Breaking Out Of The Colonial Shells

Tue, 6 Dec 2011 Source: Acheampong, Thomas

- how our social systems can be more effective and useful. (Part I)

During my elementary school years, I was taught, among others, about the political and social systems of Britain; how the British Monarch was rich, wealthy and powerful; I was taught about the landscape of Britain, about the Prince of Wales, snow, rivers, and lakes in Britain and many other useless lessons. When I entered secondary school, I learned about European history, the geography of the West; how the Prairies in both the U.S. and Russia are cultivated for their wheat and corn, the characteristics of snow on higher grounds and lower grounds, etc,. Little academic time, if any at all, was devoted to the history, cultures and the landscape of Africa; neither was there enough time to learn about the land, waters, the climate, and the rest, of Ghana.

What I am trying to draw readers’ attention to is that, though I am an African and a Ghanaian, for that matter, I was not helped enough by the education system of that time to know more about my own environment, culture and history. The white man’s world, his ways of life, his ideology, and systems of administration, became the focus of my education. I graduated from college and university in Ghana and still felt very empty about what I could do with my education. Unfortunately, I had no means to go and live in the white man’s world, about which, I learned so much. And would that ‘world’ have accepted my ‘made in Ghana education,’ even if I had the means? The white man has, craftily, succeeded to micro-manage our minds and energies to make them useless in our own land and still we are unacceptable in his backyard. They have made us believe, though in vain, that their ways of life, their philosophies, their believe system, and political orientation are the only ways by which Africans can redeem themselves. Sadly though, we have come to embrace this brainwash with a big “Amen” and religiously follow suit.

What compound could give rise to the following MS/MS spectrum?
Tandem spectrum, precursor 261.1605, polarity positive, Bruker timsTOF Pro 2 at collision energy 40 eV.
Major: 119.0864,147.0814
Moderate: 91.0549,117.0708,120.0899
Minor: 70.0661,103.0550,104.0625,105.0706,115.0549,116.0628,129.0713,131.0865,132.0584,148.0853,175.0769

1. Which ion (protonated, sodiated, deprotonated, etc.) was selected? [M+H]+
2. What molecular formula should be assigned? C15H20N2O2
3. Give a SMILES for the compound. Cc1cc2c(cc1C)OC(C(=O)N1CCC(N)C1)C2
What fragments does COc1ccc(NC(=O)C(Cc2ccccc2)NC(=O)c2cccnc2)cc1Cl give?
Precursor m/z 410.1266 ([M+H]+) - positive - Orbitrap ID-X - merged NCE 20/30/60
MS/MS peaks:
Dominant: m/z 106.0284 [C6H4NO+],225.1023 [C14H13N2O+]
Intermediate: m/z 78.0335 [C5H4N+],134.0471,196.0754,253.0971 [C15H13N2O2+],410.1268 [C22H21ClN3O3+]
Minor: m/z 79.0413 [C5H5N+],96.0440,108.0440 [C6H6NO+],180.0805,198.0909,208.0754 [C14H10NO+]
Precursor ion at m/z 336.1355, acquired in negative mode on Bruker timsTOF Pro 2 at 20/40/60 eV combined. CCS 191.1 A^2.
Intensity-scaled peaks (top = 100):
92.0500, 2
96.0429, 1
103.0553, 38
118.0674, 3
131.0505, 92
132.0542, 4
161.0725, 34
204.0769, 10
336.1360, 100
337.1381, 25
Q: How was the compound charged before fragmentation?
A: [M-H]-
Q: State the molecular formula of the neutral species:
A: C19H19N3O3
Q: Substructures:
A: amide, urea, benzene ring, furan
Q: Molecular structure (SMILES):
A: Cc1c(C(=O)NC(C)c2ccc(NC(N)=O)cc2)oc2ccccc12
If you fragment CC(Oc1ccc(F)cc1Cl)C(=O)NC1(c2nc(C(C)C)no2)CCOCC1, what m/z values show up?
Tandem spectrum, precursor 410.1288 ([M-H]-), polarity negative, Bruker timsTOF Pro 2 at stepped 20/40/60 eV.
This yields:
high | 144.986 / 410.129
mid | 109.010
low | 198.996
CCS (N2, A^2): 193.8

It is not surprising to me, at all, therefore, that we, Africans, have lost our sense of self confidence. We lack the confidence to explore and develop our own social, economic and political systems of administration. We cannot even improvise, let alone imitate others’ inventions and ideas to suite our own ways. For instance, many years after independence, our judges in Ghana still wear these sweaty, smelly and filthy wigs to courts. They still use the same archaic judicial procedures and English terminologies which bear no cultural relevance to our understanding and worldviews. Many years after independence, we are still ‘condemned and consigned’ to using English as the only commercial language because we have not still found our social identity as Ghanaians. Our inferiority complexes, (due to tribal cultures), do not allow us to come to any compromise on developing and making a particular language in Ghana the official language; something the white man ‘whom we look up to’ developed in order to have the “where-withal” to change his environment for the better. The British did not, from birth, speak one language. They had and still have many different dialects, accents and cultures. But for the sake of uniformity and social cohesion, and knowing that there was a greater advantage in unity, they all accepted one general form of language – the English language; - the old form of which we try to speak here in Ghana. The Italians, the German, the Jews, the French, the Mexicans, the Argentineans, and a host of other multicultural groups of people developed or accepted some form of a common language to ensure uniformity of purpose and development as nations. Common language, according sociologists, historians and archaeologists, is the necessary precursor to development. But where are we…? Still languishing in our mental prison cells and very paranoid of our next door neighbors.